Voters can use those to vote on the corresponding issue, or they can abstain. If they abstain, the default is that their voting tokens for that issue go into the “market”. Basically this is a place where other voters can pick them up, but not for free.
Voting tokens expire after the vote they were created for is over.
To “buy” other people’s votes, you need to use Liquidity Tokens (LTs). There’s only one type of liquidity token, and they don’t expire.
To “buy” those other votes (the ones in the “market”), you need to bid on them using LTs. Everyone has an opportunity to bid on them. You can pick both the “price” you bid at, and the number of votes you want, so for a popular issue you could get a few expensive votes, but for an unpopular issue you could get a lot of inexpensive votes.
When the auction is done all the LTs that were attached to successful bids are distributed proportionally to everyone who let their votes go into the market. So by abstaining in IBDD you actually get political income.
We sometimes call LTs “political capital”.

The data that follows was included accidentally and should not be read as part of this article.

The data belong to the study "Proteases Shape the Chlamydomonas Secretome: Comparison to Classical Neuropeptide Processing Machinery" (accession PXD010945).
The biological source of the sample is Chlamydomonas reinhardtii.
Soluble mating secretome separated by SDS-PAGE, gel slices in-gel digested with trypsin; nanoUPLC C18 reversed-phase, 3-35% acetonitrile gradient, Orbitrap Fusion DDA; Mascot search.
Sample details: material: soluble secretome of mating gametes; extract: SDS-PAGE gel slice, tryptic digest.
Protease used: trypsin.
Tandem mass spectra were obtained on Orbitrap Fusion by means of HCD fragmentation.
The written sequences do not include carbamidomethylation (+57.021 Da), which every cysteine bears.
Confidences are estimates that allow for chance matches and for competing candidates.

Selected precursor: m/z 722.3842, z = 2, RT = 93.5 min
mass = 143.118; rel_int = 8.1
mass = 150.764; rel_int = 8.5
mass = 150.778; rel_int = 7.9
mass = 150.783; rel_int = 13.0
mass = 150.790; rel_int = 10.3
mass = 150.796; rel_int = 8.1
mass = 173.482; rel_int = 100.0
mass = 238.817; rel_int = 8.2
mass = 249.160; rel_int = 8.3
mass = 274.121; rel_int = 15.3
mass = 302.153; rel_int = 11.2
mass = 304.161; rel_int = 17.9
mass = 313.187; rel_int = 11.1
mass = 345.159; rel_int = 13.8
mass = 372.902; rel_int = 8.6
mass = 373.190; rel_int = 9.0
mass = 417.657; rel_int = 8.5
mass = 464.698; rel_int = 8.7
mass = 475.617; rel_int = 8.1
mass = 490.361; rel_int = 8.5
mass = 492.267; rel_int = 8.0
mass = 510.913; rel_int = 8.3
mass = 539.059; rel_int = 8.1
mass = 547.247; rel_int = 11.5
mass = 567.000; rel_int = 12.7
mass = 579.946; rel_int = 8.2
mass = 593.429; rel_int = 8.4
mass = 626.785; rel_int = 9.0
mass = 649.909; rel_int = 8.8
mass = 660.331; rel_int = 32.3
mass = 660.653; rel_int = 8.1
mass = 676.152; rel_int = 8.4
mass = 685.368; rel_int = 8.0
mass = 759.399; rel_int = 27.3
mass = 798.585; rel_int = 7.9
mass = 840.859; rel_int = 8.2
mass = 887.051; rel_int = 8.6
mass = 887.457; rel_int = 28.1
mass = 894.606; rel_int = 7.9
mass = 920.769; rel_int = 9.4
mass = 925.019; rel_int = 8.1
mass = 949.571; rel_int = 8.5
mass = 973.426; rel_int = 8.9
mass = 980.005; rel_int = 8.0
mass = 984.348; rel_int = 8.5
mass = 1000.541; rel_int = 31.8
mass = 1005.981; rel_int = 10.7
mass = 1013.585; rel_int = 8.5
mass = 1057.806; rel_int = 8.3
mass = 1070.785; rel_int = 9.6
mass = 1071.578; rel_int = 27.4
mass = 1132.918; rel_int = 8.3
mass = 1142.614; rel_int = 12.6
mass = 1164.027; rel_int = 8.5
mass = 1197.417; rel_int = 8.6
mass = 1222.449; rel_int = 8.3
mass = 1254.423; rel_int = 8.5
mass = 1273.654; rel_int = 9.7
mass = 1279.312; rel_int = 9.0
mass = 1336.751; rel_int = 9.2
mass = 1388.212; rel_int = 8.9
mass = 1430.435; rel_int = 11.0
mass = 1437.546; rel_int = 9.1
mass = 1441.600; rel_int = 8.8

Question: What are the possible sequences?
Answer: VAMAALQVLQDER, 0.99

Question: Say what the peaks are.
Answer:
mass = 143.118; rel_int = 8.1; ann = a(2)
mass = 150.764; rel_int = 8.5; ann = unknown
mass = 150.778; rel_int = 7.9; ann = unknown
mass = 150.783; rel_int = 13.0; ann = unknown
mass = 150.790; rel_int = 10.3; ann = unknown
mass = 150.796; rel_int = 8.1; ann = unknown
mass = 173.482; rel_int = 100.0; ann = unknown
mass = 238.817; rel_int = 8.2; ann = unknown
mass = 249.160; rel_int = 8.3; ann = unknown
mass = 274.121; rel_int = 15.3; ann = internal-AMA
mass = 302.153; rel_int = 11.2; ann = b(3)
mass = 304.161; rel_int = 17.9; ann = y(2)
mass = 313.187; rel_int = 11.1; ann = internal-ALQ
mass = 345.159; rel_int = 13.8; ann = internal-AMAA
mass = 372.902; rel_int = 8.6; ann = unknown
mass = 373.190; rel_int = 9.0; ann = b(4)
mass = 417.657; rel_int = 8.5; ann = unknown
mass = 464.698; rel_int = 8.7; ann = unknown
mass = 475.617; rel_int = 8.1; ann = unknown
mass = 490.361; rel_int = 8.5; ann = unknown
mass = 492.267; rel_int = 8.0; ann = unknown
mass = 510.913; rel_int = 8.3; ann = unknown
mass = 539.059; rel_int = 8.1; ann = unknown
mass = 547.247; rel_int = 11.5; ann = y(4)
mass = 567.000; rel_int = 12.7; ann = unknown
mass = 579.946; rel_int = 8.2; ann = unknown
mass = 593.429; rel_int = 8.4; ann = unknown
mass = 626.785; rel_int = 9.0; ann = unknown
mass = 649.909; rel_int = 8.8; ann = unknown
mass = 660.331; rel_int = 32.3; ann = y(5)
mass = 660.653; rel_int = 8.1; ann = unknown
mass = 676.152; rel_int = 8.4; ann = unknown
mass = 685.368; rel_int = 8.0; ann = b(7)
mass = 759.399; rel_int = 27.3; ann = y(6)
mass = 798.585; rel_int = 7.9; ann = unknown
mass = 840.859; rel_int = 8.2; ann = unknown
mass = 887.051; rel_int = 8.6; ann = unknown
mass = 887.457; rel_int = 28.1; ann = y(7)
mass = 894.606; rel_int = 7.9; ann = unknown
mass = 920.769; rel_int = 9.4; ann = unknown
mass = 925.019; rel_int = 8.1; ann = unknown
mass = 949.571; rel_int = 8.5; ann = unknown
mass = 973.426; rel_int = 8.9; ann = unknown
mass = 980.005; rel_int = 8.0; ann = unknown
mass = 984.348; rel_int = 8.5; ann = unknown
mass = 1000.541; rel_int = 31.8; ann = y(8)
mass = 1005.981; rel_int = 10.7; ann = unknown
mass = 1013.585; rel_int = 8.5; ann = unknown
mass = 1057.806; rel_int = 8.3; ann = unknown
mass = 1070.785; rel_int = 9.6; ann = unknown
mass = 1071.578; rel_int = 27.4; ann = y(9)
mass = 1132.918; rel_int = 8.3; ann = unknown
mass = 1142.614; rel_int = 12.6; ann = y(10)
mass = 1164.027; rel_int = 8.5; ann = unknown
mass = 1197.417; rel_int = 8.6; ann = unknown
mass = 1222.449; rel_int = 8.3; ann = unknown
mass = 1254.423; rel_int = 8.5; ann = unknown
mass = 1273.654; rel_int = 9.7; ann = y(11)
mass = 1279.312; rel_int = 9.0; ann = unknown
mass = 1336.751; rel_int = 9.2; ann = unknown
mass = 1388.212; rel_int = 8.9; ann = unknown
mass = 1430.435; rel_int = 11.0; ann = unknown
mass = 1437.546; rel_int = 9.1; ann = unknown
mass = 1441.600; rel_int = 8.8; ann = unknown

You also use LTs to bid on those legislation slots I mentioned earlier.
This means that we set up an opportunity cost between issues. Each voter has to think “Do I really want to spend my political capital in this issue? Is there another issue I’d rather have more of a say on?” These sorts of questions help people self-organise, and move into the political areas they most care about.
All without authority; without someone saying “you do this” or “you do that”. That’s really important. Democracy today has an election, and then the successful candidate gets to be the guy that says “this is what we’re all going to do”. That’s bad. If there’s someone who has the unique privilege of decideing what’s good and bad, then that’s bad too.
If we want a good political system, we need to get rid of this idea of privileged participation. If we really believe people should be equal in a democracy, then why are some people more equal than others?